A Pacifist's Views on Violence Content from the guide to life, the universe and everything

A Pacifist's Views on Violence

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Violence is a term describing the physical, psychological or structural abuse of power. The purpose of violence is to destroy, abuse or violate.

Violence plays a crucial role in mostly all of the history of humanity. All civilised cultures romanticise violence in several ways. Today, little brings humanity as much agony, terror and pleasure as violence.

As already indicated, the phenomenon of violence can be parted into three. Let's run through the short tour.

Physical Violence

This form of violence is the one most often focused on when using the term 'violence'. To hit someone hard is an example of physical violence. So is stabbing someone with a knife, or holding someone, thus hindering this person's escape. Physical violence can also be executed in more remote ways, for instance through the use of weapons, such as machine guns or bombs.

Psychological Violence

Verbal abuse, such as speaking to someone with the intention of taking the person's self-confidence away, or shouting at someone, or for that matter not speaking to someone at all, is an example of psychological violence. The long-term effects of psychological violence are often as severe as the short-term effects of physical violence. Other examples of psychological violence could be staring intensely at someone, with the intention of making that someone feel uncomfortable.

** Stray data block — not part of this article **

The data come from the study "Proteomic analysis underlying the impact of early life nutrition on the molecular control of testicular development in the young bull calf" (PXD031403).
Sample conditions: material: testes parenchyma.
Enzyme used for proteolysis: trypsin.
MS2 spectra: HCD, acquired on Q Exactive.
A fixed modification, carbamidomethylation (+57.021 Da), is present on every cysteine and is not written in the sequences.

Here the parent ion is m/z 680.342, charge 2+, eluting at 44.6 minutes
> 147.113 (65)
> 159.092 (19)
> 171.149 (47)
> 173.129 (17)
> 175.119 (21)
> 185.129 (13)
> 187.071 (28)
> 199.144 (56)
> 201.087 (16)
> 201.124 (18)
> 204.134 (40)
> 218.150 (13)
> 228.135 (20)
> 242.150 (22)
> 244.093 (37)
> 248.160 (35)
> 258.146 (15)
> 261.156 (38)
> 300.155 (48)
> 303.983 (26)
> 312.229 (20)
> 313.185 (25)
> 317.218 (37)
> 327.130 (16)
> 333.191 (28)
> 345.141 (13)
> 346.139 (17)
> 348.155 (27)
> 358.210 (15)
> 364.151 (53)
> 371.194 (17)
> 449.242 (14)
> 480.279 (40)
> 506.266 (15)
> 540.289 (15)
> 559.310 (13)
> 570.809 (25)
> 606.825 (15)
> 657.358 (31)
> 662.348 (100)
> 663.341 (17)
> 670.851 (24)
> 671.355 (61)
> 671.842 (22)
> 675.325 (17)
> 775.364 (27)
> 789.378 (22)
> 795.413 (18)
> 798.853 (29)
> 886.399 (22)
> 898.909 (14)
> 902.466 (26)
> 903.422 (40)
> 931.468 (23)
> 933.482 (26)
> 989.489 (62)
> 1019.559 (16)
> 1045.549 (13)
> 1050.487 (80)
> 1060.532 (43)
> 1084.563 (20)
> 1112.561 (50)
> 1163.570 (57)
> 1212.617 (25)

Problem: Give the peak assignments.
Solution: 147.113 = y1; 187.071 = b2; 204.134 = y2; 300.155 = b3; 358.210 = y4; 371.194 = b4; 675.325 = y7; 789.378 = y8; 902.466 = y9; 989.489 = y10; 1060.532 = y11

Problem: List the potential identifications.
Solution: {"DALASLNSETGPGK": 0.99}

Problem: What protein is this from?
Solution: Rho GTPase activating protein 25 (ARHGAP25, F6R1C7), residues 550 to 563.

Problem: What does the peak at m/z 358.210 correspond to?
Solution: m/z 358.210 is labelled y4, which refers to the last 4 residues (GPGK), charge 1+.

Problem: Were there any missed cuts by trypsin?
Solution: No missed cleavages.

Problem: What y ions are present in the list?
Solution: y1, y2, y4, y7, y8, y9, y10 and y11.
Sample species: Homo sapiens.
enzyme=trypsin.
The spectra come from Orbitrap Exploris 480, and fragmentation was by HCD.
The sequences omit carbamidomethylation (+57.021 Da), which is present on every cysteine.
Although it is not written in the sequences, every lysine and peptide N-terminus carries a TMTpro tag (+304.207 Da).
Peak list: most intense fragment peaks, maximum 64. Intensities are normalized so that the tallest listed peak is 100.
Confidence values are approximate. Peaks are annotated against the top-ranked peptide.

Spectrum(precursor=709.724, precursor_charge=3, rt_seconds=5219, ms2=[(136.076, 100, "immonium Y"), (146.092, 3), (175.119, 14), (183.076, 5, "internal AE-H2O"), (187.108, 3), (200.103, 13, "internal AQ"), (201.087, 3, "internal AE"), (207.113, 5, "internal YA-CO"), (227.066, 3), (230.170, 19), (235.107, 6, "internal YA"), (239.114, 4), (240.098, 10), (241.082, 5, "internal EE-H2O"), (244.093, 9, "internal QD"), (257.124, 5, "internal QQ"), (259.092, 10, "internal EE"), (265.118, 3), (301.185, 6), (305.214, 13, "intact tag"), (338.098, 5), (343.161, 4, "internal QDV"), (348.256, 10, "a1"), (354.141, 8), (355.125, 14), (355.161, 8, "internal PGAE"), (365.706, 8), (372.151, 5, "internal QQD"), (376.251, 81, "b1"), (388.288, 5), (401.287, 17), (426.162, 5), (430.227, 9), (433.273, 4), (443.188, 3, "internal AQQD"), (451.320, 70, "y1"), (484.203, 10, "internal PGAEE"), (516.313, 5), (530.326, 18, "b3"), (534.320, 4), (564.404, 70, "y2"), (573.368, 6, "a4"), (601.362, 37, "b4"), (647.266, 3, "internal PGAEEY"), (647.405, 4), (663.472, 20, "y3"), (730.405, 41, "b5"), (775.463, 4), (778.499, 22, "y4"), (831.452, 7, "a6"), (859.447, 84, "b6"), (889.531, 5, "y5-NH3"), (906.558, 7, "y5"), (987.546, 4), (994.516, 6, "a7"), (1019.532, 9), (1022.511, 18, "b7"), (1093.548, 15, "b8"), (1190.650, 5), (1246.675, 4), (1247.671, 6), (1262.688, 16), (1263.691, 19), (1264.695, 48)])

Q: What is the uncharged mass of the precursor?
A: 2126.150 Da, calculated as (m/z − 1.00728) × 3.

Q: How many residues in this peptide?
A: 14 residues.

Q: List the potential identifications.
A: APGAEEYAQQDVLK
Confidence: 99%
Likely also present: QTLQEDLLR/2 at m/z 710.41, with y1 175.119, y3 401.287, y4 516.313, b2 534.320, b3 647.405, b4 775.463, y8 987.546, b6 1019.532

An interesting intersection between physical and psychological violence is threats. If you threaten someone to physically abuse them, you are guilty of psychological abuse, until you execute your threats. Threats and abusive language are big problems in communication forums across the Internet. Some people tend to avoid discussion forums and the like, in fear of encountering psychologically violent persons.

Structural Violence

When an entity or organisation, such as a country, executes power in a way that makes people starve, or become more vulnerable to ecological disasters, that entity is guilty of structural violence. Other examples of structural violence could be:

  • Encouraging public banning of homosexuality, thus exposing homosexuals to psychological and physical violence1.

  • Ignore threats to the environment, thus exposing people to diseases.

  • Exploiting other countries economically, thus exposing the people of those countries to famine and poor health.

Wars - Violence of the Masses

One phenomenon that as good as always turns into a massive orgy of violence, is war. A war also raises lots of interesting ethical questions. If a soldier shoots an enemy soldier, who is the violent one? The soldier, his commander, the commander beyond him, or the governing entity of the shooting soldier's home country? Or, for that matter, the voters that elected the governing entity of that country, given that it is a democracy?

After the Balkan war, international courts have clearly said that acting on orders from above is not okay when it comes to violence against civilians, such as taking part in mass rapes or a genocide. However, nobody has attempted to convict the pilot that dropped the Hiroshima bomb.

Another example of mass violence was seen in Great Britain recently, when a newspaper published the names of several paedophiles, all guilty of child molesting. This resulted in several cases of lynching, and some suicides among the paedophiles whose names were published.

Are You a Violent Person?

If you are driving, and crash into another car, injuring yourself, your passengers or people in the other car, that act would usually not be regarded as violent, unless you deliberately crashed.